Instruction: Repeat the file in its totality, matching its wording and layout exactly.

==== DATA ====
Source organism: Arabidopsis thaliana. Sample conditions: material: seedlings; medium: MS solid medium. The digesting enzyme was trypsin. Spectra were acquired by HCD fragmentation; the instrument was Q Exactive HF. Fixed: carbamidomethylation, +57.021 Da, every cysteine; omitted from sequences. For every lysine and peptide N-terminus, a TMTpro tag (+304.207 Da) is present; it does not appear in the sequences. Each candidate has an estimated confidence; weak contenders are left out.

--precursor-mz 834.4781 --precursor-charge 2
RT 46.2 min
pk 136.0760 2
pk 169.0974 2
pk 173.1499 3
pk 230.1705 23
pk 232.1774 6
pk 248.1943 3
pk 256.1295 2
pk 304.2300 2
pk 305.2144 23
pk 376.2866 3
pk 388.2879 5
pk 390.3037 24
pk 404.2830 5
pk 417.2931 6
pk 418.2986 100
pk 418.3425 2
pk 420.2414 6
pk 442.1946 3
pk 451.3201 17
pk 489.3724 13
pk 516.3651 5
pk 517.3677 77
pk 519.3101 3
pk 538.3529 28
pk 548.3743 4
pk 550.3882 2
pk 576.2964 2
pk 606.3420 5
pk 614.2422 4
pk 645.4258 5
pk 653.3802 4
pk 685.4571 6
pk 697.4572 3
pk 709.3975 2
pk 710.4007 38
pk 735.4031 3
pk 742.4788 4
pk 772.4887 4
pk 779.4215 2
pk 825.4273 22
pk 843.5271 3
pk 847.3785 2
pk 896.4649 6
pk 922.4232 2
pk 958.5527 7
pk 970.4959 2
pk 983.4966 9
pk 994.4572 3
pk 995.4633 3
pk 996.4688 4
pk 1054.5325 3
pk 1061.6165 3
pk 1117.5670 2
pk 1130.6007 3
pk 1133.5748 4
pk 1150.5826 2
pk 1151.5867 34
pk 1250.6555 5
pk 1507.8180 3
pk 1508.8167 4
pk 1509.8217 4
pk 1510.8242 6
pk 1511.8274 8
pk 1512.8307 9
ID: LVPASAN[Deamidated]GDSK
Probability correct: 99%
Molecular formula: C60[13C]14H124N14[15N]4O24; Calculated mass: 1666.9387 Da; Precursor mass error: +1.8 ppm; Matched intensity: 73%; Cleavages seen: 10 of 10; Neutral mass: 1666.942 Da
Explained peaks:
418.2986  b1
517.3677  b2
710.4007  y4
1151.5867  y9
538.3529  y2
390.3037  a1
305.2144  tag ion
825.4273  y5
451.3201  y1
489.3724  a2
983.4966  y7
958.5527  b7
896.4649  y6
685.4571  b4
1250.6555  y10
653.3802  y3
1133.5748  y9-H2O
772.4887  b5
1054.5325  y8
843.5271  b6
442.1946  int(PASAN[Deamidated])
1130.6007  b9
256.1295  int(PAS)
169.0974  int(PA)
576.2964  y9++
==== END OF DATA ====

Source organism: Arabidopsis thaliana. Sample conditions: material: seedlings; medium: MS solid medium. The digesting enzyme was trypsin. Spectra were acquired by HCD fragmentation; the instrument was Q Exactive HF. Fixed: carbamidomethylation, +57.021 Da, every cysteine; omitted from sequences. For every lysine and peptide N-terminus, a TMTpro tag (+304.207 Da) is present; it does not appear in the sequences. Each candidate has an estimated confidence; weak contenders are left out.

--precursor-mz 834.4781 --precursor-charge 2
RT 46.2 min
pk 136.0760 2
pk 169.0974 2
pk 173.1499 3
pk 230.1705 23
pk 232.1774 6
pk 248.1943 3
pk 256.1295 2
pk 304.2300 2
pk 305.2144 23
pk 376.2866 3
pk 388.2879 5
pk 390.3037 24
pk 404.2830 5
pk 417.2931 6
pk 418.2986 100
pk 418.3425 2
pk 420.2414 6
pk 442.1946 3
pk 451.3201 17
pk 489.3724 13
pk 516.3651 5
pk 517.3677 77
pk 519.3101 3
pk 538.3529 28
pk 548.3743 4
pk 550.3882 2
pk 576.2964 2
pk 606.3420 5
pk 614.2422 4
pk 645.4258 5
pk 653.3802 4
pk 685.4571 6
pk 697.4572 3
pk 709.3975 2
pk 710.4007 38
pk 735.4031 3
pk 742.4788 4
pk 772.4887 4
pk 779.4215 2
pk 825.4273 22
pk 843.5271 3
pk 847.3785 2
pk 896.4649 6
pk 922.4232 2
pk 958.5527 7
pk 970.4959 2
pk 983.4966 9
pk 994.4572 3
pk 995.4633 3
pk 996.4688 4
pk 1054.5325 3
pk 1061.6165 3
pk 1117.5670 2
pk 1130.6007 3
pk 1133.5748 4
pk 1150.5826 2
pk 1151.5867 34
pk 1250.6555 5
pk 1507.8180 3
pk 1508.8167 4
pk 1509.8217 4
pk 1510.8242 6
pk 1511.8274 8
pk 1512.8307 9
ID: LVPASAN[Deamidated]GDSK
Probability correct: 99%
Molecular formula: C60[13C]14H124N14[15N]4O24; Calculated mass: 1666.9387 Da; Precursor mass error: +1.8 ppm; Matched intensity: 73%; Cleavages seen: 10 of 10; Neutral mass: 1666.942 Da
Explained peaks:
418.2986  b1
517.3677  b2
710.4007  y4
1151.5867  y9
538.3529  y2
390.3037  a1
305.2144  tag ion
825.4273  y5
451.3201  y1
489.3724  a2
983.4966  y7
958.5527  b7
896.4649  y6
685.4571  b4
1250.6555  y10
653.3802  y3
1133.5748  y9-H2O
772.4887  b5
1054.5325  y8
843.5271  b6
442.1946  int(PASAN[Deamidated])
1130.6007  b9
256.1295  int(PAS)
169.0974  int(PA)
576.2964  y9++